Asking more investment from the state-owned firms, Singh said, "I would encourage the remaining central public sector units (CPSUs) also to similarly pay attention to boosting capital investment.

"Public investment is needed at a time when the country is facing a difficult global environment and looking to domestic drivers of growth".

Giving away the SCOPE excellence awards to top-performing PSUs, the Prime Minister said, "I am extremely happy to learn that 17 of our largest CPSUs have committed to investment plans amounting to Rs 1,40,000 crore in the coming year".

He also asked these firms, especially in the mining sector to scout for assets abroad for raw material security.

"Notwithstanding the difficulties, we must step up our performance in mining, especially in production of coal, oil and gas," Singh said, adding companies in the mining sector should "seriously explore opportunities for such acquisitions". The Union Cabinet recently approved a policy on acquisition of raw material abroad and the Indian missions have also been asked to chip in the strategic initiative.

Singh said India needs huge investments - both public and private particularly in the area of infrastructure.

Assuring government support, he said, "we are of the clear view that both public and private sector need to work together to meet the demands of our rapidly growing economy".

Pulok Chatterjee, principal secretary to the Prime Minister, recently met PSU chiefs asking them to roll out their investment plans to boost the domestic demand.

Afghan police: Man kills wife for giving birth to daughter instead of son

Posted: 31 Jan 2012 06:58 AM PST

Kunduz, Afghanistan (apsenews.com) -- Police in the northern Afghanistan province of Kunduz are looking for a man they say strangled his wife after she bore him a third child that was not a son.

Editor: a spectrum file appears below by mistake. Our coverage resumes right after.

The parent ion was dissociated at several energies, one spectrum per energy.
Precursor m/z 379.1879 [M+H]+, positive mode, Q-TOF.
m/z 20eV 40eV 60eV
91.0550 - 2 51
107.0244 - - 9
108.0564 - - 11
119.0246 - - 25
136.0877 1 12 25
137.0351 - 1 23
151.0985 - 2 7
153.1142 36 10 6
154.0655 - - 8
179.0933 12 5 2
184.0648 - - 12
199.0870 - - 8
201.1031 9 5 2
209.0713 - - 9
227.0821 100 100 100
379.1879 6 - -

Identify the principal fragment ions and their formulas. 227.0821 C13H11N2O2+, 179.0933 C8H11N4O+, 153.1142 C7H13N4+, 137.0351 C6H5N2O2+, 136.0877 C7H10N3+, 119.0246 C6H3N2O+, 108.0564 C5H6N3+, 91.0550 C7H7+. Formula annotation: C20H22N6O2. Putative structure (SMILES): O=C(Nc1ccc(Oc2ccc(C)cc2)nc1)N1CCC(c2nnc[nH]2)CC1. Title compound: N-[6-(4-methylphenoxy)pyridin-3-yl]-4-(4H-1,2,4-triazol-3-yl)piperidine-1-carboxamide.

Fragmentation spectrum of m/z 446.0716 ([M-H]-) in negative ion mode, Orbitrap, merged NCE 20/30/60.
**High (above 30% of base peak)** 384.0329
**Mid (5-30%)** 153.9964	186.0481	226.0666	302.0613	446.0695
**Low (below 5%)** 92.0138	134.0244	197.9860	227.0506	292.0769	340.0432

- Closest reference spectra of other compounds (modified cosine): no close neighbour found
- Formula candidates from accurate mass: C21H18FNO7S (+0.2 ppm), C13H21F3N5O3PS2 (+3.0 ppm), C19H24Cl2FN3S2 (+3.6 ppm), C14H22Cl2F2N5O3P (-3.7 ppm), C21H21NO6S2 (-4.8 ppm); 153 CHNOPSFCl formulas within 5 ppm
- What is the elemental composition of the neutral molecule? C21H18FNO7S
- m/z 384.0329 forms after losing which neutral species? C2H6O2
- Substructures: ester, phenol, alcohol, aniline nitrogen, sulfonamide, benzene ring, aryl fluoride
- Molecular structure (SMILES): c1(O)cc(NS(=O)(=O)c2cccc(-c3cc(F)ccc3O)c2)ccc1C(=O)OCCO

Sher Mohammed, 29, married his 22-year-old wife, Storay, four years ago, police said.

The couple had three daughters, the last of whom was born three months ago, said Khanabad district police chief Sufi Habib.

After the youngest daughter was born, Mohammed blamed his wife for not being able to deliver a boy, Habib said.

"Finally on Saturday, the man, with the help of his mother, first beat the woman and then strangled her to death," the police chief said.

Khanabad is about 50 kilometers (31 miles) from Kunduz city.

Police arrested the mother, Wali Hazrata, and detained her at the Kunduz city jail. But her son fled.

In a jailhouse interview, Hazrata said her son's wife committed suicide out of guilt.

"My son did not commit the crime," Hazrata said. "... But after three daughters, Storay herself felt guilty and committed suicide."

The report comes weeks after Afghan police said they rescued a 15-year-old girl who was locked up in the basement of her in-laws' house, starved, and had her nails pulled out.

The girl, Sahar Gul, was married off to a 30-year-old man last year. Authorities in northern Baghlan province said the girl reportedly was tortured after she refused to submit to prostitution.

Activists say women continue to suffer in parts of Afghanistan despite overall progress since the fall of the Taliban.

In the second quarter of last year, the Afghan Independent Human Rights Commission (AIHRC) registered 1,026 cases of violence against women. In 2010, 2,700 cases were recorded.

In December, gunmen attacked and sprayed an Afghan family with acid in their home after the father rejected a man's bid to marry his teenage daughter.

In another case, a 21-year-old, identified only as Gulnaz for her own protection, was sentenced to 12 years in prison after she reported that her cousin's husband had raped her.

Her plight attracted international attention when it came out that she had agreed to marry her attacker to gain her freedom and legitimize a daughter conceived in the attack. She was eventually freed, following the president's intervention.

Horia Mosadiq, a London-based Afghan researcher for the rights group Amnesty International, said that the abuse inflicted on Storay Mohammed is not an isolated instance.

"Generally the human rights situation, and particularly women's rights, is deteriorating," she told CNN. "I am in constant contact with women's rights groups across the country, and they say they are seeing an increase in violence."

This is in part because the Afghan government does little to implement or enforce the laws that protect women's rights, she said.

She also sees it as a consequence of women across the country gaining greater awareness of their rights, which is leading both to a backlash from men and to more cases of violence being reported.